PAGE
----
Sport Psychology research has shown an interesting thing about the way skilled practitioners sometimes make the exact error they are specifically trying to avoid. When a penalty taker places the ball on the penalty spot, they might often tell themselves to aim in a certain direction while being conscious not to miss either left or right or over the cross-bar. In a non-pressurised situation, a skilled player would invariably succeed in executing what they wanted to do with the ball.
However, in a competitive game with high levels of pressure, the daunting task of ‘not missing’ can sometimes become too great (See article on dealing with pressure). Too often, the net result is that the player kicks the ball to exactly where they were trying not to hit it. Since this is the exact thing they set out to not do, we call it the “ironic error”.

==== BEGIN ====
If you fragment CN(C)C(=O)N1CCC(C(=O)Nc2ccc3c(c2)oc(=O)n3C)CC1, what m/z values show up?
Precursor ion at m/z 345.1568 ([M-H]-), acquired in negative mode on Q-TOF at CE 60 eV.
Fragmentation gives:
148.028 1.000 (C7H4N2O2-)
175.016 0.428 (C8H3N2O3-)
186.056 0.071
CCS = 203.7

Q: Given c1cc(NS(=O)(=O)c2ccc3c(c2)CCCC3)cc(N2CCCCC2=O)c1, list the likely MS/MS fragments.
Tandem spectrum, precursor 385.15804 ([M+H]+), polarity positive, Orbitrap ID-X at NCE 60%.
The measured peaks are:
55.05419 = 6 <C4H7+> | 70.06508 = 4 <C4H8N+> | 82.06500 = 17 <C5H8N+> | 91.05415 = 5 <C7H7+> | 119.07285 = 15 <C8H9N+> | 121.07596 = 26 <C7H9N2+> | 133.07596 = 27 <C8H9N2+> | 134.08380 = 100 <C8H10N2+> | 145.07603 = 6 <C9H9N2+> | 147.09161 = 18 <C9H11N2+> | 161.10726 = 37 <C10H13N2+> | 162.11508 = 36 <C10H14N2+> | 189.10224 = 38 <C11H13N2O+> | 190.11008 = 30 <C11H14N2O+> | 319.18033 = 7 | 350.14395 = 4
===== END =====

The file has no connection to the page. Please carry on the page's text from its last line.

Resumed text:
So what is happening?
When the brain seeks to make the body perform in a specific manner, it relies on two mental processes – an operating process and a monitoring process.
The operating process is responsible for identifying all the steps that will allow us to achieve a desired outcome. If you are going to kick low to goal-keepers left, this might include picking out your exact target of where you want to hit it, starting your run up from the correct spot, staying over the ball on the strike, and executing the kick as desired. For a seasoned professional, this is simple, right?
Simultaneously, a monitoring process is subconsciously at work. This works like a radar sweeping for information on what could go wrong. In relation to a penalty, that might be missing right or left or avoiding getting under the ball and kicking it over the bar. It might be avoiding where the goalie is going and making mind up at last fraction of second, based on where the goalkeeper dives. Once the monitoring process has identified these dangers, it informs the operating process to try harder to find key information that will help the athlete execute its desired outcome; ie hit the drive to the intended spot to score the goal. Both processes work under one control system and operate together as part of a feedback loop.